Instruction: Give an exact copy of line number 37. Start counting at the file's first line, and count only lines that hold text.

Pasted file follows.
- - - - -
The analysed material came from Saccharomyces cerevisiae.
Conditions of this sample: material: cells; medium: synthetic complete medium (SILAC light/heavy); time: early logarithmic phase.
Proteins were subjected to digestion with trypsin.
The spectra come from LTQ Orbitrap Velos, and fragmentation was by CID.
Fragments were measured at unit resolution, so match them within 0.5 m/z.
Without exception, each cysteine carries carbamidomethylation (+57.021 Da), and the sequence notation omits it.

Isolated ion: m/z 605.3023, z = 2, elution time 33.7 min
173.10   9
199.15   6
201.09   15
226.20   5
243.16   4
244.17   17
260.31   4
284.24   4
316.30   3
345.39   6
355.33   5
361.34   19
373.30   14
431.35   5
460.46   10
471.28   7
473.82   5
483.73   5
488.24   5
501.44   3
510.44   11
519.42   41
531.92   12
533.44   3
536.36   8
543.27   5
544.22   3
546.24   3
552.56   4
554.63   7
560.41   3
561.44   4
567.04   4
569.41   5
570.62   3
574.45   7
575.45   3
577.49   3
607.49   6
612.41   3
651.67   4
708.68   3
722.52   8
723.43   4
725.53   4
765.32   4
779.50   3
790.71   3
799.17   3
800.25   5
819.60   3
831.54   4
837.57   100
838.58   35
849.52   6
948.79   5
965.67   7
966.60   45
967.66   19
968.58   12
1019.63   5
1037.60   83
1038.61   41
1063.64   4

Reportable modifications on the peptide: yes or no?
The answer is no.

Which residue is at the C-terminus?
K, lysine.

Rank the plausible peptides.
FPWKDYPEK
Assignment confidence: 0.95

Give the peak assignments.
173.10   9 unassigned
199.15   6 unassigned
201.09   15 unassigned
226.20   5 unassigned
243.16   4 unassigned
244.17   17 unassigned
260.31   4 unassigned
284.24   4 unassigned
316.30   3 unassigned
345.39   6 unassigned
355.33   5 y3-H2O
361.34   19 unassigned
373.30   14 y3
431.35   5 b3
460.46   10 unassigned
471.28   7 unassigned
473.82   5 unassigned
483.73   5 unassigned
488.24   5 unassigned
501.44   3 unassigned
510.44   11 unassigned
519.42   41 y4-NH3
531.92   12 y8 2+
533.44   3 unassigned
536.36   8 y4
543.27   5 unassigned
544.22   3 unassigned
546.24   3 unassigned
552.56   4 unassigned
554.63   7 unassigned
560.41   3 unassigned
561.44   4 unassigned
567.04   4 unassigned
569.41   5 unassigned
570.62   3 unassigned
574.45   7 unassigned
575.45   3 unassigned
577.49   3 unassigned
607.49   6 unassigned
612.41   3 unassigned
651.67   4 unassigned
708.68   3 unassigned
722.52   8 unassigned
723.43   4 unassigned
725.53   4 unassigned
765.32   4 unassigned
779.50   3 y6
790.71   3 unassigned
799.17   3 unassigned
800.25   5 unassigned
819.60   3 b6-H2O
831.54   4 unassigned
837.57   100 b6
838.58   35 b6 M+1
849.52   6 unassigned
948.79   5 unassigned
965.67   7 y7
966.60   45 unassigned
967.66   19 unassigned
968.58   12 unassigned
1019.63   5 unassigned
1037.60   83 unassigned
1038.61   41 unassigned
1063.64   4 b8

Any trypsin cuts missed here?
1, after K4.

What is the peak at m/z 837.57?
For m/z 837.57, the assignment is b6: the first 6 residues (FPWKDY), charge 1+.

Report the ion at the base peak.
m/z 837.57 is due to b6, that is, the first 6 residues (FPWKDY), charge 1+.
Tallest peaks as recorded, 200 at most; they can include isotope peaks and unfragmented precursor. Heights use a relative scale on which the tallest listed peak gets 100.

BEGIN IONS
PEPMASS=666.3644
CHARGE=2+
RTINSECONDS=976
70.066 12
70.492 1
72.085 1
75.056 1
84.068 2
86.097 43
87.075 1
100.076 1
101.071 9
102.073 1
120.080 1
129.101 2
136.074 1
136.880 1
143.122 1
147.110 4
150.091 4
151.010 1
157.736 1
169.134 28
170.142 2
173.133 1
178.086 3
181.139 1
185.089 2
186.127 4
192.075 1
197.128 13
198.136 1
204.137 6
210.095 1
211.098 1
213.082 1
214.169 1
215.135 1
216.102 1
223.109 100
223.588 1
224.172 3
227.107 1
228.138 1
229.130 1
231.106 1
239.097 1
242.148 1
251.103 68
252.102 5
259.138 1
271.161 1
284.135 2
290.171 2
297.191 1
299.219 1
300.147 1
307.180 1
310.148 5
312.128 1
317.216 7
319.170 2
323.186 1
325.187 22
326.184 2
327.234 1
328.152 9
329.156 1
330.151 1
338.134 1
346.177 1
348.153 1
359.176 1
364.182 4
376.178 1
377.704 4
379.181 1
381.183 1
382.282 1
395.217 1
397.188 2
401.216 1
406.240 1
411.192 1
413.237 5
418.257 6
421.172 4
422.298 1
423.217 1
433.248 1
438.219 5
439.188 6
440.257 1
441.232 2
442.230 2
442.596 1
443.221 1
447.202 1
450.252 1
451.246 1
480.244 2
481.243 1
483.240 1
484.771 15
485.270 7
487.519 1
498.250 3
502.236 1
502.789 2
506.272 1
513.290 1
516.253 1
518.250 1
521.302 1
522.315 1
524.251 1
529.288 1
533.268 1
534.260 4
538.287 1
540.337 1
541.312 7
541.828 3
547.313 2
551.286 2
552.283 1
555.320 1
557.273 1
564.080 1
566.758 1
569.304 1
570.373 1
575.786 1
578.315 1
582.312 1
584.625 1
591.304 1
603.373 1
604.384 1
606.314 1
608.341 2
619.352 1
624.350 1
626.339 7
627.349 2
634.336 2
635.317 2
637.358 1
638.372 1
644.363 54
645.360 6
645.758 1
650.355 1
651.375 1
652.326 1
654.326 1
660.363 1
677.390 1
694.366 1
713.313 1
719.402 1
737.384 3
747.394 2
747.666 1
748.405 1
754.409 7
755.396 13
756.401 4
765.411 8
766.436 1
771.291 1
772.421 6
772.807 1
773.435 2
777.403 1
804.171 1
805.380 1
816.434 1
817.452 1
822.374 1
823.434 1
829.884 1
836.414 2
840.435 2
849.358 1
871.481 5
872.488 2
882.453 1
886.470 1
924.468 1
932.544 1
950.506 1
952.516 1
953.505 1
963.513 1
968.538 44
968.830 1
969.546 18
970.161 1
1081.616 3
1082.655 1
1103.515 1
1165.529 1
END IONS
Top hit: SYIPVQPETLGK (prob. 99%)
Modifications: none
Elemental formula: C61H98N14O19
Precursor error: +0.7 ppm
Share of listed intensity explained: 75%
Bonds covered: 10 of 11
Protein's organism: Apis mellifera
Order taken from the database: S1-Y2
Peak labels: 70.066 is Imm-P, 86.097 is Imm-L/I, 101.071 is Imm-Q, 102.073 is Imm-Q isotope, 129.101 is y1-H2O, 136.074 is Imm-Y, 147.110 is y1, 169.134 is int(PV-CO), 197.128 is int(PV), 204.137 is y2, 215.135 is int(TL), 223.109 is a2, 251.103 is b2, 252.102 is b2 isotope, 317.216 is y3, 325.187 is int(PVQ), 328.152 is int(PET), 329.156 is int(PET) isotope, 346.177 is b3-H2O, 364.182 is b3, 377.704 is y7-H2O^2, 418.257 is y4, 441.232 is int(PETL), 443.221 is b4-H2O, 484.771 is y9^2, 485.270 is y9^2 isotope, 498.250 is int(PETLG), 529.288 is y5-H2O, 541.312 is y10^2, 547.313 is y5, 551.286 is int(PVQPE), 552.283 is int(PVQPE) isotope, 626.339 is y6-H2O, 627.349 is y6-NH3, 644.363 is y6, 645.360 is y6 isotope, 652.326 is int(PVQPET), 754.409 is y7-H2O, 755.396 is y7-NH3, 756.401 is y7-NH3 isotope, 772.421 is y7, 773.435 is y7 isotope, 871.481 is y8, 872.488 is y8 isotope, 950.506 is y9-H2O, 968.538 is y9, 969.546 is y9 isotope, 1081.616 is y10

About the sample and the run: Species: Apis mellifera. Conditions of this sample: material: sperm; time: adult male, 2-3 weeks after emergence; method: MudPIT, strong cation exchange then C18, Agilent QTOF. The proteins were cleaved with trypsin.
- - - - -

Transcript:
554.63   7